HRD Ministry Indicates to Cut School Syllabus by 15% from Next Academic Year

10 Sep, 2018
HRD Ministry Indicates to Cut School Syllabus by 15% from Next Academic Year

Noida, 8th September- On Wednesday, i.e. 5th September 2018, HRD minister Prakash Javadekar said that the school syllabus for students from 1st standard to 12th standard may be reduced by 10 – 15% by the next academic year. This will be implemented by HRD Ministry in lieu to make the curriculum less burdensome and back breaking for the students.

As per the HRD ministry, the National Council of Educational Research and Training is working to give final and prudent touches to the curriculum, which will be then applied to all the schools affiliated to CBSE (Central Board of Secondary Education) and all the state boards that follow NCERT syllabus.

In the words of HRD ministry supremo, “we have received more than 1 lakh suggestions. I hope this year (the new academic session) 10-15% of the syllabus will be reduced, and then next year further reduction can happen”. In February’18, announcement of reduction of NCERT syllabus by next one or two years was made by him.

Clearly, there is a lot of irrelevant and outdated content in the text books that needs to be revised. This outdated and irrelevant portion makes the curriculum vigorous for the students as per the observation of the officials of HRD Ministry. The irrelevant portions of the syllabus were not removed by the NCERT in the previous revision of the curriculum made.

Prakash Javadekar also said that, there were nearly 7 – 8 million teachers in the school system, but there was no effective deployment of the resources. If this continues and any state fails to effectively deploy the teaching resources they have across the schools, this could impact the release of central grant of the schools under the HRD ministry plan. This would be done to ensure a healthy ratio of student – teacher in all the government schools.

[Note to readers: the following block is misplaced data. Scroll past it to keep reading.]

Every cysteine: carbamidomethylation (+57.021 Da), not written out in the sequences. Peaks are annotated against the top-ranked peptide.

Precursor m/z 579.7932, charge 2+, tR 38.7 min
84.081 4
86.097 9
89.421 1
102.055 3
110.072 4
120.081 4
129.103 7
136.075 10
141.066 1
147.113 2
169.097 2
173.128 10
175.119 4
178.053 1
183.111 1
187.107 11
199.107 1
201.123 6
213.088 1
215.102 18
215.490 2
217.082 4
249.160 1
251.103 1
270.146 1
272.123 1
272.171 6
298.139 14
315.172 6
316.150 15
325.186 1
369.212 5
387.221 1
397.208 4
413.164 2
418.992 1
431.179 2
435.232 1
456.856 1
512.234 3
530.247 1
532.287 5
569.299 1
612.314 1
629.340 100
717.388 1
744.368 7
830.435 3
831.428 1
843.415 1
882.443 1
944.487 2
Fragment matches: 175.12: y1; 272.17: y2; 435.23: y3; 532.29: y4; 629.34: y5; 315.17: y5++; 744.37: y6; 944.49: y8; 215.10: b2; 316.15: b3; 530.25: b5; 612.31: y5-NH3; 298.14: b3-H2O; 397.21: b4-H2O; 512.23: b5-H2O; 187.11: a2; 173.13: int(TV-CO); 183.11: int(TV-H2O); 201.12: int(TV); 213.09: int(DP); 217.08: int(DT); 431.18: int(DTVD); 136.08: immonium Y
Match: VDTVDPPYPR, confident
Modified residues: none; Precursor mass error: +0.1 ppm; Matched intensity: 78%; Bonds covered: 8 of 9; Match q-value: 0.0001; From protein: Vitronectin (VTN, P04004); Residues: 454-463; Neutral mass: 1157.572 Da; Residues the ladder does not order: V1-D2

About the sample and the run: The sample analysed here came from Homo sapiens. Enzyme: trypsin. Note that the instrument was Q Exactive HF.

In lieu of increasing the teaching standards in the country, HRD Ministry is planning to start a four-year integrated teaching programs such as BA (B.Ed), B.Sc (B.Ed), and B.Com (B.Ed), so that only those aspirants wishing to opt for teaching as a career choice primarily and not as an option will get enrolled themselves in these programs. Students will learn all the teaching skills and will get extensive teacher training under these programs.

Also, the accreditation and assessments of the present universities and colleges are a big concern for UGC. There were only 20 universities and 500 colleges when UGC was formed. UGC was the sole regulator and finding body of these universities and colleges. Now, there are 900 universities and 40, 000 colleges that need to be assessed and funded. For this, UGC is planning to create separate councils to supervise both the functions, i.e. regulation and funding separately. In the words of UGC in a letter to the vice chancellors of various universities, “To enhance the existing capacity of accreditation for meeting the requirement of higher education institutes, it has been decided to allow more accreditation agencies to come into this sphere of activity”.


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